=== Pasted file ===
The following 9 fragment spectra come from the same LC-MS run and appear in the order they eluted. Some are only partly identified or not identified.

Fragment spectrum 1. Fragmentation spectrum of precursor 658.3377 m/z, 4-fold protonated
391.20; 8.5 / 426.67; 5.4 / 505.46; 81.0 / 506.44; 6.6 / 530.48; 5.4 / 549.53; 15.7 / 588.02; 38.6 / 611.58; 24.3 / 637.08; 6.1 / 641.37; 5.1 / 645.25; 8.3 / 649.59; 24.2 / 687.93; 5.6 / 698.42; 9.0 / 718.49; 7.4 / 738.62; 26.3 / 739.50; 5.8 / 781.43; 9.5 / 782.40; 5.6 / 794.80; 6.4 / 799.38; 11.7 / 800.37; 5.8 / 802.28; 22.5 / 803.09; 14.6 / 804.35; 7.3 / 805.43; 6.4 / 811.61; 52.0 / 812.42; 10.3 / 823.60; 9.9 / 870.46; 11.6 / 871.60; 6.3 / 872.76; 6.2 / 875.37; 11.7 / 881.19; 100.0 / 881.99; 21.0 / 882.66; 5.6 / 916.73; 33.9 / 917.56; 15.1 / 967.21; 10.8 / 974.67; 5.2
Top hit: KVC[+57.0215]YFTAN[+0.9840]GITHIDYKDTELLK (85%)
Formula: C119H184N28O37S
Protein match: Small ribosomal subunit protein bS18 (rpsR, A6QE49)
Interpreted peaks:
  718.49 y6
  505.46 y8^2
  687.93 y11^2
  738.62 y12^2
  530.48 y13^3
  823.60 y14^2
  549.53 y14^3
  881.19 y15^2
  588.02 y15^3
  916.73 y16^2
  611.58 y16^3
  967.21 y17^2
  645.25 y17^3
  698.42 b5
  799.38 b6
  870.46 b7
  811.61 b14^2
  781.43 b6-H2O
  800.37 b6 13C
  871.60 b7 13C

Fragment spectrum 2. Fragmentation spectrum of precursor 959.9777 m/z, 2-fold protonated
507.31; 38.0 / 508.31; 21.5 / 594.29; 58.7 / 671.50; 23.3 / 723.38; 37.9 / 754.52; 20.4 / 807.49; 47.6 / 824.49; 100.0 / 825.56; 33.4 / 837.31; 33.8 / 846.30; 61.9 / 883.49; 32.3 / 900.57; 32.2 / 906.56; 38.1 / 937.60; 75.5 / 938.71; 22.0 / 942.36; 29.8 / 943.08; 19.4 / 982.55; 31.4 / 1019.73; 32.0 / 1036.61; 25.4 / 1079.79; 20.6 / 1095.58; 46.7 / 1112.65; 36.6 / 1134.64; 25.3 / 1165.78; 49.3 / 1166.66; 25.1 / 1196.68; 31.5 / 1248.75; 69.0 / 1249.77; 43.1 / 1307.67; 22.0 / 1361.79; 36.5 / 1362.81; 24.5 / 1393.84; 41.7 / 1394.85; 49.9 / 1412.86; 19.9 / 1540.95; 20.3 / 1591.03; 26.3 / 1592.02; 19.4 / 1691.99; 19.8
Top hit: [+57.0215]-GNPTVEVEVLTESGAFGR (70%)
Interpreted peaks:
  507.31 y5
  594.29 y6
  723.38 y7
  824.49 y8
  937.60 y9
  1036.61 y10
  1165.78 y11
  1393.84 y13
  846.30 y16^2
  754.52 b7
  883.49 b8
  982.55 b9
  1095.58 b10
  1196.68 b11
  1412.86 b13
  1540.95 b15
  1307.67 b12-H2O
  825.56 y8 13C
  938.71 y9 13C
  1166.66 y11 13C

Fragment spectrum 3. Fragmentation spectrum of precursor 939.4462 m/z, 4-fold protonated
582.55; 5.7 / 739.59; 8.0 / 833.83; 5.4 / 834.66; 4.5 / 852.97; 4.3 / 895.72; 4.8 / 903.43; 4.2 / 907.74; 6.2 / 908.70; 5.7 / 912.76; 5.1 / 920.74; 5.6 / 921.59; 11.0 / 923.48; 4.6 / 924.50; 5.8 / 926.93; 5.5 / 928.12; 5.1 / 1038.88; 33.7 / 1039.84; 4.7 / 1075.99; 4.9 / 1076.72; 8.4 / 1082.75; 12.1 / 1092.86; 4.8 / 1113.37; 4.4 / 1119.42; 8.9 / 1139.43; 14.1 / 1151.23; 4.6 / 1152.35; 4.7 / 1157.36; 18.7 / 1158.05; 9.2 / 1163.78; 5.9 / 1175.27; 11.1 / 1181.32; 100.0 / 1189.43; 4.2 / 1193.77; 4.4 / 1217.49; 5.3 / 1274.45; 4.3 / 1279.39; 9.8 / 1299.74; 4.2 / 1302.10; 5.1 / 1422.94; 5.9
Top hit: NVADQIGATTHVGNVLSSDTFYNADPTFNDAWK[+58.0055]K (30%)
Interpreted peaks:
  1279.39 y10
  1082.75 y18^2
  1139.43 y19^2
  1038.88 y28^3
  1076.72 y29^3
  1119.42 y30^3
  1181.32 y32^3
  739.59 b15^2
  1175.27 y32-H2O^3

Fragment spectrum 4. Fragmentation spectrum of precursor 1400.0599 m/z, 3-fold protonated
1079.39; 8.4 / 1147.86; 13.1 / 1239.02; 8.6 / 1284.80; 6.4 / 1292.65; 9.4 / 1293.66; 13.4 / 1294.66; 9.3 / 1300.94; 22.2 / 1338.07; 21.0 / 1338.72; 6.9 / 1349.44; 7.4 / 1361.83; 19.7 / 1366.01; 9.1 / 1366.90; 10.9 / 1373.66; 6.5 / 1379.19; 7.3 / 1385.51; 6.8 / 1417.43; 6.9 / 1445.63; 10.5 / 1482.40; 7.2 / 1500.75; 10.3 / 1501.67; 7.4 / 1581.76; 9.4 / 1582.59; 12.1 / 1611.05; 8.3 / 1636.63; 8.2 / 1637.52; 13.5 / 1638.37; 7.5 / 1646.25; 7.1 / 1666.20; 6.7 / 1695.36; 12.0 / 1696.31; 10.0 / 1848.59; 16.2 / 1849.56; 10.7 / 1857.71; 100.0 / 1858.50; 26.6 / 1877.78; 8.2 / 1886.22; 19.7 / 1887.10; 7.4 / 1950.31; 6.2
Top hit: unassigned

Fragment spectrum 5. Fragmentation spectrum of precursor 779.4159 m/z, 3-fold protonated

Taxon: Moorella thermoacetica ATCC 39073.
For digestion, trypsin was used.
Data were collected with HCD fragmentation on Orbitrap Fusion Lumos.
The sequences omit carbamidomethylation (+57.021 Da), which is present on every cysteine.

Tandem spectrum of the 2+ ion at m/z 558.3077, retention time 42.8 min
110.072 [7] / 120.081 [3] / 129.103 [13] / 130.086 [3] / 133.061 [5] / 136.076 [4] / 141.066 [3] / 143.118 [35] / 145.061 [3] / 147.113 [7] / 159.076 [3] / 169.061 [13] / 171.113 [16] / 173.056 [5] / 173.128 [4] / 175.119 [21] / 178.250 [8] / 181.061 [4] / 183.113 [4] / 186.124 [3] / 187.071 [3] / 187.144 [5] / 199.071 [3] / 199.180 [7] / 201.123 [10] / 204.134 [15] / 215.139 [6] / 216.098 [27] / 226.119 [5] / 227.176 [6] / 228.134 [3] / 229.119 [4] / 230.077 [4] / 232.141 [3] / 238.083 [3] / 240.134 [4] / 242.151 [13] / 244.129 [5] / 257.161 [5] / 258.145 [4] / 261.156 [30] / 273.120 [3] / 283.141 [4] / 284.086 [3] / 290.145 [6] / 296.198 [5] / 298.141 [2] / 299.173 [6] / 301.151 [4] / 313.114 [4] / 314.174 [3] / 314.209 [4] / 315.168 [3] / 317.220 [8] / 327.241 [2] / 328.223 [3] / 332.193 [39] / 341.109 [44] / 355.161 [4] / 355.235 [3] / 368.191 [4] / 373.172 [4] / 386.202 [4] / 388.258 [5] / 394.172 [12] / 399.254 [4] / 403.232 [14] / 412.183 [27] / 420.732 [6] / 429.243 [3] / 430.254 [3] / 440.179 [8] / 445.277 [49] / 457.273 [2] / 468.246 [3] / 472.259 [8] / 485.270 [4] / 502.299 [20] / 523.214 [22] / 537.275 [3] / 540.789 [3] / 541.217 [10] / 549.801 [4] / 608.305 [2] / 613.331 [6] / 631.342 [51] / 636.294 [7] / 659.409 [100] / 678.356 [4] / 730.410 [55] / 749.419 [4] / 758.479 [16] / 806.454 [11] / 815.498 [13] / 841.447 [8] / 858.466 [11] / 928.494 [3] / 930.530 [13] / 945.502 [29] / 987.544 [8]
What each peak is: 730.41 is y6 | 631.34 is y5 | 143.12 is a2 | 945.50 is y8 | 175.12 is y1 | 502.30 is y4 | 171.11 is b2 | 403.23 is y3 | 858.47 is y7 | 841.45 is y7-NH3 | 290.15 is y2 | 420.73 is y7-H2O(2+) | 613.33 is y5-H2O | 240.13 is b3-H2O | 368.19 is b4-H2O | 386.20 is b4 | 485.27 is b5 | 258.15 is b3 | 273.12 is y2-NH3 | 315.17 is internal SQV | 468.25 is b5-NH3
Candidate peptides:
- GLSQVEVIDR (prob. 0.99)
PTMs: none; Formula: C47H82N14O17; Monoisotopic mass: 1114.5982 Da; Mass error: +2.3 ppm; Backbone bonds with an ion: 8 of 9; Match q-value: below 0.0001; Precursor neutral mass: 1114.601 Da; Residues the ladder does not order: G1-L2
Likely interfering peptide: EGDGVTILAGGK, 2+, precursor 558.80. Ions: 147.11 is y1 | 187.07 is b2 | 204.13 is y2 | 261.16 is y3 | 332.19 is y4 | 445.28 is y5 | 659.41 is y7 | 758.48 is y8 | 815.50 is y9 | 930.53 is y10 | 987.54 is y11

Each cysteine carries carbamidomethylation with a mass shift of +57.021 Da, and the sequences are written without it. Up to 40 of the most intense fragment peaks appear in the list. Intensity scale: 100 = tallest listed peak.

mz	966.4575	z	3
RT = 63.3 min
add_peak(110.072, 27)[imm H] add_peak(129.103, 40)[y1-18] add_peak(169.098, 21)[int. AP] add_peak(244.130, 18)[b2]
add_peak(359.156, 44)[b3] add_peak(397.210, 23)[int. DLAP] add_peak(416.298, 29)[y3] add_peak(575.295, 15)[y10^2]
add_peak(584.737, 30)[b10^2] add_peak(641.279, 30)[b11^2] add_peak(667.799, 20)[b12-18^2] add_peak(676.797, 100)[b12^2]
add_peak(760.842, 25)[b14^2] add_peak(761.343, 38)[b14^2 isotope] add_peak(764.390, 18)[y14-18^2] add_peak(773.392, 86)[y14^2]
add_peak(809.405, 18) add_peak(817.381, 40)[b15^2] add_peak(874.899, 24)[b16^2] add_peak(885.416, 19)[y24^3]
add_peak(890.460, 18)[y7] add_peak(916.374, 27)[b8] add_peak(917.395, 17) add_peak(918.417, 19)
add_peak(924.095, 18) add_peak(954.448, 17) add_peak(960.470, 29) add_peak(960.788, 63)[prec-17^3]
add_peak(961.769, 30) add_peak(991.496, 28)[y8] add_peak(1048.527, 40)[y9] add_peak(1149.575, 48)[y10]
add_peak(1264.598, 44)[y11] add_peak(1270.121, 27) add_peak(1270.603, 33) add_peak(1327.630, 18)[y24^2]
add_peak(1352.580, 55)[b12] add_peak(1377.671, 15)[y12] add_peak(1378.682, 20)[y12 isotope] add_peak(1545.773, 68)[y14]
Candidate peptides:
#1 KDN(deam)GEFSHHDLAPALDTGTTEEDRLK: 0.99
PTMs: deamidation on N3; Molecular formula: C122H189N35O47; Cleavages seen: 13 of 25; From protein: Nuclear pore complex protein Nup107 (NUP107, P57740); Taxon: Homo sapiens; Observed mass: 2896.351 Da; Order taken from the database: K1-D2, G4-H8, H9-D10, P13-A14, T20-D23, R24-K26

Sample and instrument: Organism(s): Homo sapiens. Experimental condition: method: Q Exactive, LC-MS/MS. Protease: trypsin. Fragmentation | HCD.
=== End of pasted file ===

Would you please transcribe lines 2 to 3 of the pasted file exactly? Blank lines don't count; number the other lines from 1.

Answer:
Fragment spectrum 1. Fragmentation spectrum of precursor 658.3377 m/z, 4-fold protonated
391.20; 8.5 / 426.67; 5.4 / 505.46; 81.0 / 506.44; 6.6 / 530.48; 5.4 / 549.53; 15.7 / 588.02; 38.6 / 611.58; 24.3 / 637.08; 6.1 / 641.37; 5.1 / 645.25; 8.3 / 649.59; 24.2 / 687.93; 5.6 / 698.42; 9.0 / 718.49; 7.4 / 738.62; 26.3 / 739.50; 5.8 / 781.43; 9.5 / 782.40; 5.6 / 794.80; 6.4 / 799.38; 11.7 / 800.37; 5.8 / 802.28; 22.5 / 803.09; 14.6 / 804.35; 7.3 / 805.43; 6.4 / 811.61; 52.0 / 812.42; 10.3 / 823.60; 9.9 / 870.46; 11.6 / 871.60; 6.3 / 872.76; 6.2 / 875.37; 11.7 / 881.19; 100.0 / 881.99; 21.0 / 882.66; 5.6 / 916.73; 33.9 / 917.56; 15.1 / 967.21; 10.8 / 974.67; 5.2